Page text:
Home > News > DARPA Selects Contractors for Self-Regenerative Systems Program

DARPA Selects Contractors for Self-Regenerative Systems Program

From DARPA
April 15, 2004

The Defense Advanced Research Projects Agency (DARPA) has selected 11 research projects for funding under the Self-Regenerative Systems (SRS) program. Researchers will develop technologies for building military computing systems that provide critical functionality at all times, in spite of damage caused by unintentional errors or attacks. Pending final negotiations, individual contracts are expected to range between $815,000 and $1,350,000.

The SRS program will develop cognitive technologies enabling military systems to learn, regenerate themselves, and automatically improve their ability to deliver critical services. Self-regenerative systems will show a positive trend in reliability, actually exceeding initial operating capability and approaching a theoretical optimal performance level over long time intervals. SRS technology will make possible advanced military systems that remain potent for extended deployment periods even in the face of sophisticated and sustained attack. The program is envisioned to last 18 months.

To achieve the SRS program goals, the program will address four key technology areas:

--Biologically Inspired Diversity: In this technical area, the program will reduce the leverage available to adversaries by generating many variants of a system component that perform the same desired functions but are sufficiently different in their vulnerabilities so that a single attack can only damage a small part of an entire system. Two projects were selected in this area: University of Virginia, Charlottesville, Va.; and Global Infotek Inc., Reston, Va.

--Cognitive Immunity and Regeneration: The goal in this technical area is to develop cognitive techniques that introspect about a system's operation, that recognize damage resulting from successful attack, and that reason about appropriate countermeasures. Through such techniques, the program will build systems that automatically recover and regenerate their operational capability, even in the face of continuing attack. Four projects were selected in this area: Massachusetts Institute of Technology Computer Science and Artificial Intelligence Laboratory, Cambridge, Mass. (three projects selected); and Honeywell Labs, Minneapolis, Minn.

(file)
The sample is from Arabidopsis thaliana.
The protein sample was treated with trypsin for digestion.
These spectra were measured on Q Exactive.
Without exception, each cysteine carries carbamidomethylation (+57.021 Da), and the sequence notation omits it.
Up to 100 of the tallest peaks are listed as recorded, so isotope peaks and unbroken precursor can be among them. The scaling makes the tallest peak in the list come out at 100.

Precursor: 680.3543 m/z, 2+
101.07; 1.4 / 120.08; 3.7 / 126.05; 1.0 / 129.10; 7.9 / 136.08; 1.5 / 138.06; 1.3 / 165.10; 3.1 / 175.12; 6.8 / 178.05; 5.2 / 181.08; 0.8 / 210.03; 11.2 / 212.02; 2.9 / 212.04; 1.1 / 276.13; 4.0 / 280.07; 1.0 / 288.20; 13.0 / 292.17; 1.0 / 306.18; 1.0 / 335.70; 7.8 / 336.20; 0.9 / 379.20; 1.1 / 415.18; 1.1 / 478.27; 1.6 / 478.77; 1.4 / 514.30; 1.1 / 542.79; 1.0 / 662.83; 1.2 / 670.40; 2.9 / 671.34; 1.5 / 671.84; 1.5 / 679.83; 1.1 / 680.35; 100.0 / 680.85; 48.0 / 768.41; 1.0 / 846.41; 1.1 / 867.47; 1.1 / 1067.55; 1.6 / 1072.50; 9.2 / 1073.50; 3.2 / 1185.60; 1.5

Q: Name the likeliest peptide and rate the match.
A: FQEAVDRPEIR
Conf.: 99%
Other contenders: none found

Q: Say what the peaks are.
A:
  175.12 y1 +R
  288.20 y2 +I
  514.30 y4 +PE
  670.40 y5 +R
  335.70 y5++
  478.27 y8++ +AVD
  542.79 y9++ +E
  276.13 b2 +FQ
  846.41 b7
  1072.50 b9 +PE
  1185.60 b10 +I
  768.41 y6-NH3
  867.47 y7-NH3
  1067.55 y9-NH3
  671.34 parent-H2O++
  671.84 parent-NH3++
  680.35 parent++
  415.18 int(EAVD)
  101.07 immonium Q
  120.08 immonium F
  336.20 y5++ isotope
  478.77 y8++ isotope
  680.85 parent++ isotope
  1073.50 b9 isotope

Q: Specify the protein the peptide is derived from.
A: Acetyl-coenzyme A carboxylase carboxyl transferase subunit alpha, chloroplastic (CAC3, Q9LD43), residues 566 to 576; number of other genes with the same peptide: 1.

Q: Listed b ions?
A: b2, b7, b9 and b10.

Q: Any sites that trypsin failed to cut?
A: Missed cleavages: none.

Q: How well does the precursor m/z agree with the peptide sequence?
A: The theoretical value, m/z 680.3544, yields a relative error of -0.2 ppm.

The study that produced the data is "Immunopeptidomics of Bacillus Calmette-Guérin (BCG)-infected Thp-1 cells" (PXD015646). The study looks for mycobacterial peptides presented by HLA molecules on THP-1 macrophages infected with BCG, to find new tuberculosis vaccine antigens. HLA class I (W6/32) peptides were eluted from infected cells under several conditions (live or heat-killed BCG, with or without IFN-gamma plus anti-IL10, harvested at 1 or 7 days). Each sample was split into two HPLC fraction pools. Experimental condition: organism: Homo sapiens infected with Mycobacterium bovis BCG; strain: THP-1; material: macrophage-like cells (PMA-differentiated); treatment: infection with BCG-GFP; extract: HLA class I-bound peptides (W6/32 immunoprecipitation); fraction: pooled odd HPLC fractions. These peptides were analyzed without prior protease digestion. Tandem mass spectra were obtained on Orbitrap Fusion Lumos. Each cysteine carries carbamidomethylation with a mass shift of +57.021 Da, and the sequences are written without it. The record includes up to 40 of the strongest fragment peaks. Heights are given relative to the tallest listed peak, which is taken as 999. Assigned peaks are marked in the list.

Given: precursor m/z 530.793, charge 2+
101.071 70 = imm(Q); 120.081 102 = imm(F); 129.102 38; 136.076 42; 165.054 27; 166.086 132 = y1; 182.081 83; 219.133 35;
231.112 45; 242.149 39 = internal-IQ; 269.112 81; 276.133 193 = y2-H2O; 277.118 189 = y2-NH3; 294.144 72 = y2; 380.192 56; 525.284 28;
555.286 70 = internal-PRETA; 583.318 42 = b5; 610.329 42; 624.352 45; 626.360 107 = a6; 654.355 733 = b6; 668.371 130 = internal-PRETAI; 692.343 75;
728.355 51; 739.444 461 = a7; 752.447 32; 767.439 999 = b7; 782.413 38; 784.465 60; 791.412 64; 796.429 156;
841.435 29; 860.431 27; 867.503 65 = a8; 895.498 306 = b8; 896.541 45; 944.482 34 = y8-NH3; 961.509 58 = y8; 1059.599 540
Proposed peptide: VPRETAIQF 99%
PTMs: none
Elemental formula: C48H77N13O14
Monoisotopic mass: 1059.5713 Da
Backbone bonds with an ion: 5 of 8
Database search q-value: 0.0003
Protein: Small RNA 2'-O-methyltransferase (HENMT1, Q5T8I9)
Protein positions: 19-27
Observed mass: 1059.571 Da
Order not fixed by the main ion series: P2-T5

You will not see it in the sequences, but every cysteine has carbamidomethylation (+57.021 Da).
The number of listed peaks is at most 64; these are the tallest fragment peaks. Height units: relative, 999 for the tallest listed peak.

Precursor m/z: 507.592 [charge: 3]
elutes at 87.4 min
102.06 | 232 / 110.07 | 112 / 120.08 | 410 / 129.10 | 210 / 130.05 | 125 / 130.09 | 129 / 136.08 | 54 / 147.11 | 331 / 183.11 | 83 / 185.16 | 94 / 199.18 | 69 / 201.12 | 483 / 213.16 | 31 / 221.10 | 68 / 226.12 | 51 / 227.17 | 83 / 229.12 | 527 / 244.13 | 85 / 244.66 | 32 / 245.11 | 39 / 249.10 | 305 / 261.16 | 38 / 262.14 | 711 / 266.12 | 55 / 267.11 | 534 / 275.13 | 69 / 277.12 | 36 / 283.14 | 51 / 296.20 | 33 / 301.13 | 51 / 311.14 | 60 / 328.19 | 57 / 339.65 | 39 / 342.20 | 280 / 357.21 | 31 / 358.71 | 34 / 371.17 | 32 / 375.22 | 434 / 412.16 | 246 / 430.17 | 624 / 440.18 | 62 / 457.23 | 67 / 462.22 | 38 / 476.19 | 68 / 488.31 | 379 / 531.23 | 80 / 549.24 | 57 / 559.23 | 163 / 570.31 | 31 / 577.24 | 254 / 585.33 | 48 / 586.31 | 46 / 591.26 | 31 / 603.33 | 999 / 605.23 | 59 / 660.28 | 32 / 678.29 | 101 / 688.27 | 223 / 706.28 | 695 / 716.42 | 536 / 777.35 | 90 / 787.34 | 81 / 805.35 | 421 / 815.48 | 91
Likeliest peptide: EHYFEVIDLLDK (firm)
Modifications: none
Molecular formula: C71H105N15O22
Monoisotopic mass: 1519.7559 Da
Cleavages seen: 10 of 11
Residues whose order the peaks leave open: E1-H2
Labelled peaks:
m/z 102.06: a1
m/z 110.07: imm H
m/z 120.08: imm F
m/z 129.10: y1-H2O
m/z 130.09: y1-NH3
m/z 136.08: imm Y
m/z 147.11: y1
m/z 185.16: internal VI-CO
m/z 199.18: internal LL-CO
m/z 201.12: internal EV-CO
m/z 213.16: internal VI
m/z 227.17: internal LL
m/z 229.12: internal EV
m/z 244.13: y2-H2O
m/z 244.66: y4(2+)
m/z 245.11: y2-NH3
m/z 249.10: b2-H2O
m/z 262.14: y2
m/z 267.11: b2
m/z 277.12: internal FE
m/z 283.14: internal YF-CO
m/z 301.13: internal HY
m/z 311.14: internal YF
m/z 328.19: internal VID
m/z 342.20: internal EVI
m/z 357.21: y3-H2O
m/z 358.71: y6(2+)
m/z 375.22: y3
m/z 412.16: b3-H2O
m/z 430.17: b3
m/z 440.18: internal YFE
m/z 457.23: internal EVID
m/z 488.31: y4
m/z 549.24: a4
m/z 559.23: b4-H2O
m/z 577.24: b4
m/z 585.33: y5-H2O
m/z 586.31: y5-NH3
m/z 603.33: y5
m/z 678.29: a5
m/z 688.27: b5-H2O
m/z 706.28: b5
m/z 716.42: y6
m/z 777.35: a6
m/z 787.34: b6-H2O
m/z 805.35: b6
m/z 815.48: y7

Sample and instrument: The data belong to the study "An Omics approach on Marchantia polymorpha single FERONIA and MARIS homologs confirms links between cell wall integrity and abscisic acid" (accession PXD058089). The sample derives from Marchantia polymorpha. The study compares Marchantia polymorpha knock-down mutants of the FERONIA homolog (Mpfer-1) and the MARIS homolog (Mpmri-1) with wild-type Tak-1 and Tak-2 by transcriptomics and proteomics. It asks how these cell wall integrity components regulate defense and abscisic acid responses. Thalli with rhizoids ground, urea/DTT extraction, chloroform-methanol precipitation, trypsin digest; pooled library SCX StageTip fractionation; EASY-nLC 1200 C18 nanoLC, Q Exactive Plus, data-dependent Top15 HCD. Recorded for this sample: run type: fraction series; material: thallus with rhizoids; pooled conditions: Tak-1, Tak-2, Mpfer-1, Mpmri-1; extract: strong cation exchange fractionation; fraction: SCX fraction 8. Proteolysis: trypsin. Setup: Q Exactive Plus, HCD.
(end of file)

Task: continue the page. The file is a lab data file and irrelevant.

--Granular, Scalable Redundancy: Self-regenerative systems must operate even when damaged. The keystone technique for doing this is to maintain multiple copies of selected system components and, if an attack damages some, to dynamically switch to using other, undamaged components. This technique imposes stringent coordination requirements on system components, but these requirements currently degrade performance to unacceptable levels. In this technical area, the program will develop new techniques that allow the necessary coordination to occur but with levels of performance that are needed by high-performance military systems. Three projects were selected in this area: Carnegie Mellon University, Pittsburgh, Penn.; Johns Hopkins University, Baltimore, Md.; and Cornell University, Ithaca, N.Y.

--Reasoning About Insider Threats: In this technical area, the program will develop technology allowing a system to estimate the likelihood that a military system operator will become malicious. Progress in this area is critical to safeguarding deployed military systems, and can also serve as a deterrent to military system operators that might consider an inside attack. Two projects were selected in this area: Massachusetts Institute of Technology Computer Science and Artificial Intelligence Laboratory, Cambridge, Mass.; and Telcordia Technologies, Morristown.


Original Article | Local Copy

 

More news about Jack W Davidson

 

More news about David E Evans

 

More news about John C Knight

 

More news about Anh Nguyen-Tuong

 

Return To List